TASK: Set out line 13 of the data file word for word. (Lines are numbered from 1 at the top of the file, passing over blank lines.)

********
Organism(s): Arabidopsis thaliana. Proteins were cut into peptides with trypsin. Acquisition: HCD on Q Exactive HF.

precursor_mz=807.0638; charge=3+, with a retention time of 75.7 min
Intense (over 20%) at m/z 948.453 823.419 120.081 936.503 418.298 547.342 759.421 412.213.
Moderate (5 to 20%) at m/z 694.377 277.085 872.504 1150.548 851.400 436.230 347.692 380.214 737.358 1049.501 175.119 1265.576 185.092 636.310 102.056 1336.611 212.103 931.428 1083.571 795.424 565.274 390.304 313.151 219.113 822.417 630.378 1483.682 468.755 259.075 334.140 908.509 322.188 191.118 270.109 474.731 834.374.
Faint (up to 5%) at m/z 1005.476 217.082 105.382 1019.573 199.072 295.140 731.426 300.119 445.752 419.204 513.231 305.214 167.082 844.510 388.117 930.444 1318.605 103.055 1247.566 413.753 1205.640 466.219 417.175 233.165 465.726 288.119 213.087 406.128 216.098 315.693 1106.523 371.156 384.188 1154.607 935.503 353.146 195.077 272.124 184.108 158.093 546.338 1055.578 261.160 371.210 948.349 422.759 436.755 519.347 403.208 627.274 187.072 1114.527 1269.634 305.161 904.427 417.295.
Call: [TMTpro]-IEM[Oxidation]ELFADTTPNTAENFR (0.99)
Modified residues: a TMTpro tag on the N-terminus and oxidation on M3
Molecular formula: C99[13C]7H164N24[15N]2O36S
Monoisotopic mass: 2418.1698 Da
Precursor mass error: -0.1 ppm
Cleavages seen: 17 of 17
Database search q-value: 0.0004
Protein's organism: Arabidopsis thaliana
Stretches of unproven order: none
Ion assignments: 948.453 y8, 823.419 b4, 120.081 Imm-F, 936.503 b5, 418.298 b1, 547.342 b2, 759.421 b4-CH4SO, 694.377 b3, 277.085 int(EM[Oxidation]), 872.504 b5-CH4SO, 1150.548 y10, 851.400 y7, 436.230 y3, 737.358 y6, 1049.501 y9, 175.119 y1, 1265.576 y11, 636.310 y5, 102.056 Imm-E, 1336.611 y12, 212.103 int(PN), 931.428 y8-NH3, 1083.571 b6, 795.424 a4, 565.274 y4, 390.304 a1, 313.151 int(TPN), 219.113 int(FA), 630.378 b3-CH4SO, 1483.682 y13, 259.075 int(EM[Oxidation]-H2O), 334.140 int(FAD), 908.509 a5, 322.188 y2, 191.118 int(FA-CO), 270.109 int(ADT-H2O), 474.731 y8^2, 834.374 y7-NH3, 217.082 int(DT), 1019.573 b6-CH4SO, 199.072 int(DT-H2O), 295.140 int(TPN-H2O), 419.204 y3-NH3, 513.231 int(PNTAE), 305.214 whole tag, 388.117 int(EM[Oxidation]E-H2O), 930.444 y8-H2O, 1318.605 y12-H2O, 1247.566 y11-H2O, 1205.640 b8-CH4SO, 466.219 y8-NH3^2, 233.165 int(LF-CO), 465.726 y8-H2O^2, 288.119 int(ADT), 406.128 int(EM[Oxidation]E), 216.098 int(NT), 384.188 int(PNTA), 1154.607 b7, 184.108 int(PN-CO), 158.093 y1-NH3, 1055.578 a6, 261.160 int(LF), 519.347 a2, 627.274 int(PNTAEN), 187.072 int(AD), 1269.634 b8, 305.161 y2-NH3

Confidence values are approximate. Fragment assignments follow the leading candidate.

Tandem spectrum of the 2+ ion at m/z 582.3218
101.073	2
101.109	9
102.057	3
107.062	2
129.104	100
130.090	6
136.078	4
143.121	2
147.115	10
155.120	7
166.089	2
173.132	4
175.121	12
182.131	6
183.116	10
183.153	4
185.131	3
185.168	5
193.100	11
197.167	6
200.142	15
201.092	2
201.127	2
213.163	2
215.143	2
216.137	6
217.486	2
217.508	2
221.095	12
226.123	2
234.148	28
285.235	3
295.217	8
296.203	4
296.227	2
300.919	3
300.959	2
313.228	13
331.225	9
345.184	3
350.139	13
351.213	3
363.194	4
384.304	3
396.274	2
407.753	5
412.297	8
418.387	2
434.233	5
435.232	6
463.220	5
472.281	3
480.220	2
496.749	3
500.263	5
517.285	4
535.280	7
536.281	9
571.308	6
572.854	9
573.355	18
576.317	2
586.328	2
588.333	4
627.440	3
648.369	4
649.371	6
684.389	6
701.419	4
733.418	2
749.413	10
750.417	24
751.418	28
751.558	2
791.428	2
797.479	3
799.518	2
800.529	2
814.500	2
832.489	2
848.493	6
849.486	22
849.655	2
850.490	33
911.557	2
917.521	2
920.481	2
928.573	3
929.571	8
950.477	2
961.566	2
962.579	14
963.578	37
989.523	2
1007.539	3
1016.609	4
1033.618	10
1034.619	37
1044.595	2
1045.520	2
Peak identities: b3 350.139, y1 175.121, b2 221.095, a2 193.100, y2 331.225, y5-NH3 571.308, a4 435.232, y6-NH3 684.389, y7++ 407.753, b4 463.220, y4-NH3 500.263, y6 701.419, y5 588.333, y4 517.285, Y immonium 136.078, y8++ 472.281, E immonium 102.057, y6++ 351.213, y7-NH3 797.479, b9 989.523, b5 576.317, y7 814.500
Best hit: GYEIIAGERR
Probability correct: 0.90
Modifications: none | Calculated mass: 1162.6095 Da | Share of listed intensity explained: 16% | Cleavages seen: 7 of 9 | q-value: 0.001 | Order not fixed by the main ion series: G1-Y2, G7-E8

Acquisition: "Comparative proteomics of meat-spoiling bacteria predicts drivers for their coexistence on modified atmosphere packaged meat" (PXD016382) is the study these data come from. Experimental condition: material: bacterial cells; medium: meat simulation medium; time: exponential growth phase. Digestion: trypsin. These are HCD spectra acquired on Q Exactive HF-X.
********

Protein's organism: Arabidopsis thaliana